This book sheds light on ‘hidden’ aspects of management theory by questioning its moral foundations: ethical and moral principles tend to become over time, deeply embedded, if not buried, in the intellectual and disciplinary subfields of management, particularly when the latter vie for scientific status. In the process, they often become invisible or indecipherable both to those who advance and diffuse knowledge as well as to those who receive, interpret and apply it.
The contributors to this book explore in various subfields of management thought a number of important moral and ethical issues. What is the definition of ‘good behaviour’ – and hence of ‘bad behaviour’ – implicit behind the theories we use and produce? Can we find, historically, a trace of moral and ethical dilemmas and debates in those intellectual subfields that tend to posture today as morally neutral? What is the conception of human nature and social reality embedded in modern management thought and theories? How do those implicit and hidden cognitive schemes influence the development of research and knowledge in those various subfields? How do they prevent certain issues from emerging? How do they shape debates, practices and beliefs – leaving little room to approach the world differently and to depart from mainstream perspectives?
This unique treatment of the moral foundations of knowledge management will provide a stimulating read for academics, students and professionals focusing on business and management, business administration, sociology, organizational behaviour and moral philosophy.
|Publisher:||Elgar, Edward Publishing, Inc.|
|Product dimensions:||6.10(w) x 9.10(h) x 0.80(d)|
About the Author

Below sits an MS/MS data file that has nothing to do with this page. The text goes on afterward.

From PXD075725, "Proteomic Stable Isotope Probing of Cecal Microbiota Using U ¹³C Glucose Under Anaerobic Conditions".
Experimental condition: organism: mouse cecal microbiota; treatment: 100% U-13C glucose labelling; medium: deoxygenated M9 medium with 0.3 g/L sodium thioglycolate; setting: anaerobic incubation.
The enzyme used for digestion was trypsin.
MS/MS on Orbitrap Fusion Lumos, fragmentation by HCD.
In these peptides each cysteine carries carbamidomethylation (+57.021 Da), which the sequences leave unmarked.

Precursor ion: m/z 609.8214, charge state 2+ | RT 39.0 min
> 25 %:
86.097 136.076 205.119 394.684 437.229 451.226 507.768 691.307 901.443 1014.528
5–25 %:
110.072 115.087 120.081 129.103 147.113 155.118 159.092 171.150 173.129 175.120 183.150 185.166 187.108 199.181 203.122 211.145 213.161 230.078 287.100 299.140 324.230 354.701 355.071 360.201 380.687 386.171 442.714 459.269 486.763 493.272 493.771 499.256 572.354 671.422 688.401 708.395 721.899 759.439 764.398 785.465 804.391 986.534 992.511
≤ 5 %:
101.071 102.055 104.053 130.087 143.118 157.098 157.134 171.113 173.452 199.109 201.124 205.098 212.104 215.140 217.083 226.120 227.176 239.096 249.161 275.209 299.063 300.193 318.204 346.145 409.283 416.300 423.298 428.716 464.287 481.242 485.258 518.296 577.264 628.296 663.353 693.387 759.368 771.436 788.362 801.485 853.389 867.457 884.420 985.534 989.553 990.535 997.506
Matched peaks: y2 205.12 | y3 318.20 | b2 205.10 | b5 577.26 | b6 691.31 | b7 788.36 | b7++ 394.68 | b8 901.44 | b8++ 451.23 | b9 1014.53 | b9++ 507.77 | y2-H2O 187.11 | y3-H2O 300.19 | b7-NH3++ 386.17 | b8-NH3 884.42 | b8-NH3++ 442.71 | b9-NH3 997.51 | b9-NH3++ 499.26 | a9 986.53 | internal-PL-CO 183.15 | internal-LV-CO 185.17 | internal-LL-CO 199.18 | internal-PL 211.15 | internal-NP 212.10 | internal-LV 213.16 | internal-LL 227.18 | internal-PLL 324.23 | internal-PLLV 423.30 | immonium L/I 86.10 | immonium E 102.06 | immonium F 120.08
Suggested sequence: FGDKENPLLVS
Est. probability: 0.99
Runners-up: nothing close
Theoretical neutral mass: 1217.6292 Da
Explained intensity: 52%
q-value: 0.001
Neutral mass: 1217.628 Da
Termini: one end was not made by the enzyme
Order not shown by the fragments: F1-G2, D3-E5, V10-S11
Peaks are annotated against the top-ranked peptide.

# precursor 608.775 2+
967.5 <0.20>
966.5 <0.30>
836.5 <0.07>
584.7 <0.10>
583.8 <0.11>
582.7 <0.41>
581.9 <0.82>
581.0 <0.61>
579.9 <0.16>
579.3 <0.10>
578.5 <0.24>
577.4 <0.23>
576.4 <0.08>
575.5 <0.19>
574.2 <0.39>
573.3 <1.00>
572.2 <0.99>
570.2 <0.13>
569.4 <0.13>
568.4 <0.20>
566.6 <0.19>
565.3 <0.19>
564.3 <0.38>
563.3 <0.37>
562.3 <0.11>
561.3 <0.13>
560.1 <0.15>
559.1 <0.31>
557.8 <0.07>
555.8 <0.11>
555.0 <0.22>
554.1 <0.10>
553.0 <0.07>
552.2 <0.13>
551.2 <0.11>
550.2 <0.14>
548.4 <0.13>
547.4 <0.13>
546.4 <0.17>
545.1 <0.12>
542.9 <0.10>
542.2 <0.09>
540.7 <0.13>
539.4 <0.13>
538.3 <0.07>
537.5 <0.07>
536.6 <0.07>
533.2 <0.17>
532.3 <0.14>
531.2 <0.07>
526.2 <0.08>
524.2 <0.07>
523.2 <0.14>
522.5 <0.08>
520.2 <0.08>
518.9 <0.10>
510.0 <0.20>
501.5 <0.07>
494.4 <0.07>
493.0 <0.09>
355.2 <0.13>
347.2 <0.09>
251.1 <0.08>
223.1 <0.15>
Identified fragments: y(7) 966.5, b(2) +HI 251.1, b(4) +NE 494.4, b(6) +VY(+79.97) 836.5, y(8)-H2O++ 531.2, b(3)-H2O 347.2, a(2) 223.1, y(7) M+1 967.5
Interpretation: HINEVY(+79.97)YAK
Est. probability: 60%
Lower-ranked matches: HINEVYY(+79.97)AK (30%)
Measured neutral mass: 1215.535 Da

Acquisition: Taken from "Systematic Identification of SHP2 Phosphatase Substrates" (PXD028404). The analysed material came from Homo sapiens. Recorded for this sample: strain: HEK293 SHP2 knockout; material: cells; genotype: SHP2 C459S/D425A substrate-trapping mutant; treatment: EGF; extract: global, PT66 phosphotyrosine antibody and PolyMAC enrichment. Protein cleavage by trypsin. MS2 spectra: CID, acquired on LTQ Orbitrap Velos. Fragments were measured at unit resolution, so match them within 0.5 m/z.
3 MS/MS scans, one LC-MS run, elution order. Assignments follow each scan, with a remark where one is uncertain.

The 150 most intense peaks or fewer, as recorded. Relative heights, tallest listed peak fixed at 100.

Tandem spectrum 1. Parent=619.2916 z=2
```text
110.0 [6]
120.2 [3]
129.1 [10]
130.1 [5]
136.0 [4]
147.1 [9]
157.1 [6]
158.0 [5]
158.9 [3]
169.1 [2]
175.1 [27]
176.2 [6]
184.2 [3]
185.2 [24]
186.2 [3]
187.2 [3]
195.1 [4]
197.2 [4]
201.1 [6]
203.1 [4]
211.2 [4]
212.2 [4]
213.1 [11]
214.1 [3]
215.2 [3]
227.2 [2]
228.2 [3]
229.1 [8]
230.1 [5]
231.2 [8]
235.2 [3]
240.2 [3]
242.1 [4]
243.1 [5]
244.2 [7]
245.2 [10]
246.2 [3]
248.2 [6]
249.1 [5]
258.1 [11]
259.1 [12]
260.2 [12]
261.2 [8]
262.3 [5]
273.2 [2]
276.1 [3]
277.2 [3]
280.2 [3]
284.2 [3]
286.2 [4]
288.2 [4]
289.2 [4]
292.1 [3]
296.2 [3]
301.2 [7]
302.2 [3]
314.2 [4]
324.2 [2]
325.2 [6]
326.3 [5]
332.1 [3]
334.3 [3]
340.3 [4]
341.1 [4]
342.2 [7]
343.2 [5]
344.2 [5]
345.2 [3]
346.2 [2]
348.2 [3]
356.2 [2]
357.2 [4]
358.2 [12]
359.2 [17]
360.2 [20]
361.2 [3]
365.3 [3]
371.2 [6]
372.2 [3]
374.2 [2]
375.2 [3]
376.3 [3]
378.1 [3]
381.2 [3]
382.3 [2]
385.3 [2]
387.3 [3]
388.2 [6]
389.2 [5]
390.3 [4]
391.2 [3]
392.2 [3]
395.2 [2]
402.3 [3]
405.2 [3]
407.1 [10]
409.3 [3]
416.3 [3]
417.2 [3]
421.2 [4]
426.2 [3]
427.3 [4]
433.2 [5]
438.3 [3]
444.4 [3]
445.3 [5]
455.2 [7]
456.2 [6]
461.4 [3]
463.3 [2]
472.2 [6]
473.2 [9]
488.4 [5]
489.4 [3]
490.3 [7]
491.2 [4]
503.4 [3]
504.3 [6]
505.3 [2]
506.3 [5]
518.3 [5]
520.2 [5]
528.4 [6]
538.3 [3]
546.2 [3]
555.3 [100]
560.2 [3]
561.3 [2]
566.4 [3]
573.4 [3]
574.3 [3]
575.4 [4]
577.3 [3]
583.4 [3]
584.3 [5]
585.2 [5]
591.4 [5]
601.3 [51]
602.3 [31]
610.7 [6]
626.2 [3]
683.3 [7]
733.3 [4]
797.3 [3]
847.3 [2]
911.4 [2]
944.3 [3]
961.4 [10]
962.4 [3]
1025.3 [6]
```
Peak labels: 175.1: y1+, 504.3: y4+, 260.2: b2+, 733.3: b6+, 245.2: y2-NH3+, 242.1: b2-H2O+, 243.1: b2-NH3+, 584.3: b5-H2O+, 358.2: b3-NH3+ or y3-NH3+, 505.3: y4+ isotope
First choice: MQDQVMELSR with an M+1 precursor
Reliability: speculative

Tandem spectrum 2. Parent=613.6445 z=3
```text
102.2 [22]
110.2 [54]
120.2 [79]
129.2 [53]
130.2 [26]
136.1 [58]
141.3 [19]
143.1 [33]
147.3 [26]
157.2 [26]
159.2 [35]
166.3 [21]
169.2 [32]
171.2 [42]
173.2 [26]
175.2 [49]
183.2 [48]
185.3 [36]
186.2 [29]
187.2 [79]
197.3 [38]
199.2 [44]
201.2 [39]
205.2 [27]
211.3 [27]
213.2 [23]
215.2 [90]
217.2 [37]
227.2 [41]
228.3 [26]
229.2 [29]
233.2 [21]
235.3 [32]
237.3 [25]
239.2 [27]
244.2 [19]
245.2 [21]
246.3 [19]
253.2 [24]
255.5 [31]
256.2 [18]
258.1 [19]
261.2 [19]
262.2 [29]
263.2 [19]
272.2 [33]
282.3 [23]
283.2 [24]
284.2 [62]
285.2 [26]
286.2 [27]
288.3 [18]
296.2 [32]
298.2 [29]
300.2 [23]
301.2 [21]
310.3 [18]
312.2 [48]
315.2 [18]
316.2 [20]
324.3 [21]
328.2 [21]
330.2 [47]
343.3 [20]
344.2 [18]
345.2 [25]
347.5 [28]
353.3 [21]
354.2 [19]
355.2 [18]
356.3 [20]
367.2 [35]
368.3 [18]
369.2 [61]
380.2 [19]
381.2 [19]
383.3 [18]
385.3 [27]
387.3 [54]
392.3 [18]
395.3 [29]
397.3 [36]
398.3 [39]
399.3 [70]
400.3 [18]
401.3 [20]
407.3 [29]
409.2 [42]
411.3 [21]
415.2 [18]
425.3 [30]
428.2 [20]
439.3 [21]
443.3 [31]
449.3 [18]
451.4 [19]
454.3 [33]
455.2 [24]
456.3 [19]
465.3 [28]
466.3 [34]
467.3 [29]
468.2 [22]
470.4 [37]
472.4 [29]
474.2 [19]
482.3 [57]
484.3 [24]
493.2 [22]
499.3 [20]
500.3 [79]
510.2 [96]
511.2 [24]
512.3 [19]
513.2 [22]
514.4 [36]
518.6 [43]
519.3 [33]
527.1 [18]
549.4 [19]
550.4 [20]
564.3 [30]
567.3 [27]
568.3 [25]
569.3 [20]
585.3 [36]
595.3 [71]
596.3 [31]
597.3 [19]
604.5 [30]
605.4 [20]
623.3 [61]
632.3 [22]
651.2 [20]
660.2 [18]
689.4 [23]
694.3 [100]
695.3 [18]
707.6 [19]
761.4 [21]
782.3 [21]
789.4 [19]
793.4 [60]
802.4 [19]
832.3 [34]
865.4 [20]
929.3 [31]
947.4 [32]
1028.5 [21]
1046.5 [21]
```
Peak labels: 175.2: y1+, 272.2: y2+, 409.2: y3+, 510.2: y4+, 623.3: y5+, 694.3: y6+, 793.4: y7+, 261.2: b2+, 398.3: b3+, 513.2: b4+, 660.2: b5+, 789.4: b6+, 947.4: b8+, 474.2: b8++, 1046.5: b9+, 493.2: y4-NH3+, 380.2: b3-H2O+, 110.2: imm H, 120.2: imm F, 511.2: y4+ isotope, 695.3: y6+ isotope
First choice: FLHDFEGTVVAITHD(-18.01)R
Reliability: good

Edited by Marie-Laure Djelic, Professor, CSO, Co-Dean, School of Management and Innovation, Sciences Po, Paris and Radu Vranceanu, Professor, Department of Economics, ESSEC Business School, Cergy, France
Table of Contents
PART I: MANAGEMENT KNOWLEDGE AND ETHICAL ISSUES: A DIFFICULT ENCOUNTER
1. Towards a Phenomenology of Management: From Modelling to Day-to-day Moral Sensemaking Cognition
2. Reverse Engineering of Moral Discussion: From Symptoms to Moral Foundations
Evandro Bocatto and Eloisa Perez de Toledo
3. From Hunter-gatherer to Organisational Man: A Morality Tale
Kathryn Gordon and Raymond-Alain Thietart
PART II: ECONOMICS AND THE QUESTION OF MORAL FOUNDATIONS
4. Economics, Ethics and Anthropology
5. The ‘Ethics of Competition’ or the Moral Foundations of Contemporary Capitalism
6. The Ethics of Rationality. Elucidations in the Theoretical Foundations of Economics by Relation to Ethics
7. The Moral Layer of Contemporary Economics: A Virtue-ethics Perspective
PART III: LEADERSHIP AND TEAM MANAGEMENT: EXPLORING MORAL FOUNDATIONS
8. Leadership Virtues and Management Knowledge: Questioning the Unitary Command Perspective in Leadership Research
Lucia Crevani, Monica Lindgren and Johann Packendorff
9. The Psychological Dimension of Love as Foundational for Transformational Leadership Theory
10. An Ethical Encounter with the Other: Language Introducing the New into Thought
Sara Louise Muhr
PART IV: MANAGEMENT SYSTEMS AND ETHICS: CAN WE GO BEYOND HYPOCRIZY?
11. Are Management Systems Ethical? The Reification Perspective
12. The Paradoxical Situation of Ethics in Business
Gilles Van Wijk
13. Ethics and Management Education: The MBA under Attack
Richard Déry, Chantale Mailhot and Véronique Schaeffer